The poll dates were finally announced and we all heaved a sigh of relief. But did you ever wonder why these particular dates and not earlier or later dates were picked up?
Well, it is actually the weather which decides the dates. The vastness of the country means that different parts of the country have different degrees of weather - too cold in the north and too hot in the south; too much rains in North East and scanty rains in Rajasthan and Gujarat. Thus summer is chosen as the most preferred month. And then there are the farmers. Thus the Election Commissioner arrived at the date by taking into account the onset of the hot summer, when temperatures reach well over 100 degrees Fahrenheit, and the arrival of the monsoon when torrential rains can block roads and make moving around outside nearly impossible. The country’s large population dependent on agriculture and the timing of the harvest is also taken into consideration. In Naxal hit areas, before setting the dates, the election commission has to look at the lunar cycles too! And we thought putting out election dates was such an easy task!
Well, technicalities apart, the market is celebrating the announcement of the dates as though the EC announced the results of the elections! With the Model Code of Conduct kicking in from Sunday, there will be no more policy announcements. And that actually is a relief as a month or two before the elections is always uncertain times.
These 2019 elections are very crucial, every general or Lok Sabha election is; but what makes this truly crucial is the juncture at which India is standing – so many old roads and new untrodden roads emerge from where we stand today. We are the cusp of complete change in a world which is also changing rapidly. India is dealing with rapid urbanization, massive migration from rural India, huge young population remaining unemployed, transition from agriculture economy to service based, rising inequalities, sagging farm income, rising extreme ‘rightism’, falling manufacturing growth despite Made in India, the challenges in renewable energy, AI, fast paced digital revolution, dealing with pollution, deepening water crisis; there is just too much happening currently.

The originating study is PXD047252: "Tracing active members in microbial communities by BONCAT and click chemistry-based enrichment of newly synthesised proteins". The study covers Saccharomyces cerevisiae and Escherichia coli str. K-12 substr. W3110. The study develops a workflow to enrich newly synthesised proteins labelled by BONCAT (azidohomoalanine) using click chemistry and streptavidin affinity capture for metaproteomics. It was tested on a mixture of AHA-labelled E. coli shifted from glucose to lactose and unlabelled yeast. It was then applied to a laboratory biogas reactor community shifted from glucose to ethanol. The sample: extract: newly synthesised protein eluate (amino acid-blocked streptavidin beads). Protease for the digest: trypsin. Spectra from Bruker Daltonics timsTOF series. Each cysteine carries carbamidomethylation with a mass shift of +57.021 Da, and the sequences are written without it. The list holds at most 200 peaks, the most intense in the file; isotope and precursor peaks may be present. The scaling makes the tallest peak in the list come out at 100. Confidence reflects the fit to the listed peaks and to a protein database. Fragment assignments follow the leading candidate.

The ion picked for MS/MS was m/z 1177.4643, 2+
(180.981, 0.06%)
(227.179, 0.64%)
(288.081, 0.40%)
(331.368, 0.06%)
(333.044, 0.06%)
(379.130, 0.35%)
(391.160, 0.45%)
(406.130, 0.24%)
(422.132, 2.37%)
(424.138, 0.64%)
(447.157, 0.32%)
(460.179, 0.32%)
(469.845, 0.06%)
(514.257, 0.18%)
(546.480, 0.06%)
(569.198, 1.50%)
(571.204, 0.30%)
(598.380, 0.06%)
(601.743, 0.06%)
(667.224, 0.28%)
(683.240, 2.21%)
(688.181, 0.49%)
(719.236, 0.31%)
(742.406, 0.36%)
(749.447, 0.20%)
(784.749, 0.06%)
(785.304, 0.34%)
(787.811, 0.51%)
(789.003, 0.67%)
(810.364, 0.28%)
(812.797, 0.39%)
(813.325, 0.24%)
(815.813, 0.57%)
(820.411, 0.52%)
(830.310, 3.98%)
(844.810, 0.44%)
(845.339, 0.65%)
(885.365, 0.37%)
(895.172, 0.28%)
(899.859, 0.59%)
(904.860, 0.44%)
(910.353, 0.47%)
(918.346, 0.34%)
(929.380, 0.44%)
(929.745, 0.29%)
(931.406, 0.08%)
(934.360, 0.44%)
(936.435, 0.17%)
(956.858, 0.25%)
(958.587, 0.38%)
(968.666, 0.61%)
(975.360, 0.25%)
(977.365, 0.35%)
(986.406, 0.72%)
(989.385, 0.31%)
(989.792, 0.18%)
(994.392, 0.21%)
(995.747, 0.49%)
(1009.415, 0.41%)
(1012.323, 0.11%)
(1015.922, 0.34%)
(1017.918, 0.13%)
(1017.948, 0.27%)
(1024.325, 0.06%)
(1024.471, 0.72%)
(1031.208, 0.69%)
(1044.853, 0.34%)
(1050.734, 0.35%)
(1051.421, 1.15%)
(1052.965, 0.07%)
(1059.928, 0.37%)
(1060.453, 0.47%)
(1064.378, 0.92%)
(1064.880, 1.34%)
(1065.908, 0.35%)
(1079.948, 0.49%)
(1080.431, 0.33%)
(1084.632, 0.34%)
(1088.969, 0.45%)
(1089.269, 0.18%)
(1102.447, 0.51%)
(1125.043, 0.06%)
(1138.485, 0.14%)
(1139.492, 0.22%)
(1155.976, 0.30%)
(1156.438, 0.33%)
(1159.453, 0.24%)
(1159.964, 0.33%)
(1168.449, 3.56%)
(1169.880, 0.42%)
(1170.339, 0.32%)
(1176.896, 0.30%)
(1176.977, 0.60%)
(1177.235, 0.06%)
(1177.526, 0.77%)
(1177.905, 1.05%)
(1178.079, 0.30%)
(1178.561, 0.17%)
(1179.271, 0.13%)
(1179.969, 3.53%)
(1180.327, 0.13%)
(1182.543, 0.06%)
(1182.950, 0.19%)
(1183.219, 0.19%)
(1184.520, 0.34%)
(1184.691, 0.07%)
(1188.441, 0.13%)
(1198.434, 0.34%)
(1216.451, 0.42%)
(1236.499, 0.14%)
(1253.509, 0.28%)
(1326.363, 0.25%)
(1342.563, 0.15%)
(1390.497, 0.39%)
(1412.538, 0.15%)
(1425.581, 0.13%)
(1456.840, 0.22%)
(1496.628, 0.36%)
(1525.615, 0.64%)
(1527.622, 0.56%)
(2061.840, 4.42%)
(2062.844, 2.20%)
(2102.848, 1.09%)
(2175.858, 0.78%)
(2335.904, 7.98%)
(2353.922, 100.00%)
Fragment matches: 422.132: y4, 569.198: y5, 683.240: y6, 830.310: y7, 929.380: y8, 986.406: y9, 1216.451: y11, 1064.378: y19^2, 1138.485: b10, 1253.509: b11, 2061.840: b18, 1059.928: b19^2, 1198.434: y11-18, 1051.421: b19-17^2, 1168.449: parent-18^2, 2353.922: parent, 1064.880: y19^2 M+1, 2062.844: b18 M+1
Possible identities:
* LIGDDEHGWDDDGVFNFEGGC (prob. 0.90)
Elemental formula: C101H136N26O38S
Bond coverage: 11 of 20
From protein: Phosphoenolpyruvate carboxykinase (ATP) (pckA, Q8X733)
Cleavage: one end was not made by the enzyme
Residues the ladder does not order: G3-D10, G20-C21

But the BIG question is – are our politicians listening to what the people need? Or are they even aware of these issues? There is so much din raised by constant mudslinging and potshots at each other, the voice of the common man is drowned. Leadership is all about retaining power, at any cost. It’s not about the people or about making life easier for living. The politicians will come knocking door-to-door, presenting themselves as an image of empathy; that’s the only time they beg; you vote for them, we are left begging for the remaining five years.
We cannot have our eyes only on climbing up the Ease of Doing Business ladder or carrying the meaningless tag of ‘fastest growing economy of the world.” Statistics show that many states in India are defecation free but that’s only on paper; toilets are built but most do not have water. Nationalism is at a high fervor but then are we able to stop the brain drain? Indian-born Americans/British/Canadians/Australians win Nobles and some of the most coveted and respected awards. But why aren’t we able to produce such laureates within India itself – what use is the GDP when we do not nurture innovation? The air we breathe is poison and water could soon become a reason for war – are we even thinking of dealing with these issues?
A leader is the one who has the vision to think ahead, has the foresight to anticipate problems; development is not just about setting up new industries; it also means giving citizens a better quality of life. Do our leaders think beyond five years?
Unemployment was and remains a contentious issue. Last time, the BJP won because it promised the youth the earth and moon. They got nothing so once again 2019 will also see new promises but aren’t they deficient on the trust factor?
Instead of raving and ranting about what the Congress did not do or making personal attacks – that helped in 2016, we wish this time around, the election speeches would be more about these issues, pertaining to real people.
Election time is always introspection time. Maybe only we the people do that; the leaders have it all sorted out – its politics and only dirty politics.
PS: The word 'Sinhasan' itself has 'sin' in it - maybe thats the only way one can get this throne?